And most intriguing pairing with the fish was a Maury Tradition Grenat 2009 from Domaine de la Coume du Roy, a fresh young vin doux. The wine was chilled, with spicy liquorice notes and ripe fruit, and a touch of sweetness on the finish. It worked well, with the sweetness enhancing the fish, whereas anything tannic would have simply jarred. 11.00€

At the next étape a rather uninspiring piece of lamb, with herbes du maquis conspicuous by their absence, provided the partner for a delicious selection of red wines. Meanwhile our canine companion dined well.

2007 Désiderade, Cotes du Roussillon Villages from Mas de Lavail, a blend of Syrah, Grenache and Carignan from 100 year old vines was ripe and spicy, with rounded fruit and a dry leathery tannic note on the finish. Somehow it tasted of the wild rugged countryside, soaked in warm sunshine. 10.50€

Again Mas Camps showed well with 2009 Ronde des Vents, a Côtes du Roussillon Villages, a blend of Syrah, Mourvèdre and Grenache Noir, with twelve months oak ageing. It had youthful potential, with a good balance of ripe fruit and young oak. 9.00€

2007 Les Dentelles, Côtes du Roussillon Villages, from Domaine Thuvenin-Calvet, one of the new producers of the village, with an impressive looking new cellar on the outskirts. The Calvet family come from Maury and began their association with the Thuvenin family from Bordeaux in 2001. The wine was dense and solid, with ripe fruit and oak – and a heady 15˚. 19.00€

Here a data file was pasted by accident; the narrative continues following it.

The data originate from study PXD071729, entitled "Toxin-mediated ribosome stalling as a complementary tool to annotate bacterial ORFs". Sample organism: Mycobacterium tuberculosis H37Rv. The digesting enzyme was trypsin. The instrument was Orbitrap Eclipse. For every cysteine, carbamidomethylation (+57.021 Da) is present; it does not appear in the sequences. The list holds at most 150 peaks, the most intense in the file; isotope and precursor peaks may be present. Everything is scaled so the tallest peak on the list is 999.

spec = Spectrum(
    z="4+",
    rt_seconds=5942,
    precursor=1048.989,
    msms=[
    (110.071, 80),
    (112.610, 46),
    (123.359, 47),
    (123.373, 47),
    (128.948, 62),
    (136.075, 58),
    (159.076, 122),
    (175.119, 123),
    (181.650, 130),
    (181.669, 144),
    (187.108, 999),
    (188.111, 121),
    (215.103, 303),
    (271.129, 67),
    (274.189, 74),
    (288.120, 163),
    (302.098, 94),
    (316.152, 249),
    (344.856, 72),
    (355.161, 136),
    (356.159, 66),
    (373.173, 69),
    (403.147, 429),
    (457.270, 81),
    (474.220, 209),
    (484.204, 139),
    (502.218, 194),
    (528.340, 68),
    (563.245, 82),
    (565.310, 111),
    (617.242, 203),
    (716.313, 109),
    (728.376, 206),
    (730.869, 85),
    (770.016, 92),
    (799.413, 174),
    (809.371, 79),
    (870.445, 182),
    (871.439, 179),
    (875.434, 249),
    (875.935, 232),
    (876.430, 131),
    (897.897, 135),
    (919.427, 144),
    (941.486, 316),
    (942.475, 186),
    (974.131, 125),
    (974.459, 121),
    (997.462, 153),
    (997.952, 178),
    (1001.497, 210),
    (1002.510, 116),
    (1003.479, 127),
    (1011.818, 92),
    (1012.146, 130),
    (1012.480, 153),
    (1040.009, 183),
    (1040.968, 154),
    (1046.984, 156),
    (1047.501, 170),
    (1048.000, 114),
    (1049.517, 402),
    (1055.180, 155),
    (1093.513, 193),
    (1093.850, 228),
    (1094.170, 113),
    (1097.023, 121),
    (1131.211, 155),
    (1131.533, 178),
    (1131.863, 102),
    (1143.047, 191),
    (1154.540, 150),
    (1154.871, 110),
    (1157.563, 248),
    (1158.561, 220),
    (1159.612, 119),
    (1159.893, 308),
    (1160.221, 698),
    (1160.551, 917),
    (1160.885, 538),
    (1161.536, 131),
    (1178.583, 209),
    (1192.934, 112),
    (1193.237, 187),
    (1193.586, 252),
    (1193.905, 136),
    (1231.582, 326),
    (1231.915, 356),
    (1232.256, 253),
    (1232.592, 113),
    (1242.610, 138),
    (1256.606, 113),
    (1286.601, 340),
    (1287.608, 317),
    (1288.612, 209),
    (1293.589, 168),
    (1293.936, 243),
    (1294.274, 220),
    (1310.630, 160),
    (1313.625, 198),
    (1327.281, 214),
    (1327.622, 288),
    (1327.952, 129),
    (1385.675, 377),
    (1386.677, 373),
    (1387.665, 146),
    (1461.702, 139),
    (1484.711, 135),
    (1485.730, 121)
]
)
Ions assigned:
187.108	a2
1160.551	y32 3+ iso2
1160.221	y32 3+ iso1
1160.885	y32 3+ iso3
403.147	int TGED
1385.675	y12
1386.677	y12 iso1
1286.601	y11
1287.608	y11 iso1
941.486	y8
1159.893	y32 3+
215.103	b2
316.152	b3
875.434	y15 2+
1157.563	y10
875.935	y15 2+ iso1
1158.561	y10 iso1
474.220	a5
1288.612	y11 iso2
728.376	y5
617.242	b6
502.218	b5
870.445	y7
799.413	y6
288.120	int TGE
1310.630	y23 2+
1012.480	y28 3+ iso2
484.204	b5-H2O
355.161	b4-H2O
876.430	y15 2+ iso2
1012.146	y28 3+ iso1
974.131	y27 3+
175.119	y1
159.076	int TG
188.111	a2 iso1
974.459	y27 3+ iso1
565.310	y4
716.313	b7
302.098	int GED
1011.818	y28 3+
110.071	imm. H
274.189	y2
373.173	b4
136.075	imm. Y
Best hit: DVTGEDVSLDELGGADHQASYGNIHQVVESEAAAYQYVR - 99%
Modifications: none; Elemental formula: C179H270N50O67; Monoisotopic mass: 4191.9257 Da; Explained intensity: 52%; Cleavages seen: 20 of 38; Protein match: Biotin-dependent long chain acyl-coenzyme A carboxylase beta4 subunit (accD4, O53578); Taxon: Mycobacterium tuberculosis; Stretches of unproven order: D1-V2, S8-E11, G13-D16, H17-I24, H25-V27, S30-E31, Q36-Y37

2006 Un Baiser from Clos des Vins d’Amour, Côtes du Roussillon Villages, a pure Grenache Noir, from 100 year old vines, of which half had spent 12 months in old 400 litre barrels, was dense and ripe, but with a balancing fresh streak of tannin. 2004 was the first vintage of this estate and the wine promises well. 14.50€



The cheese course came from Fromages Juliette in the town of Rivesaltes. Our friends knew this as a superlative cheese shop in the old part of Rivesaltes. We were offered old Salers and some Roquefort, and a selection not only of vins secs, but also some Maury. Of the vins secs, I liked 2007 Grains de Velour Cotes du Roussillon Vilalges from Domaine Majoral best, A blend of Grenache Noir, with Carignan and Syrah. It was rounded and spicy, with a satisfying tannic edge. However, tasting at this etape was slightly problematic as we were encroaching on the space of the village barbecue area, and local families were doing just that, so it required great concentration not to find smoky aromas in all the wines.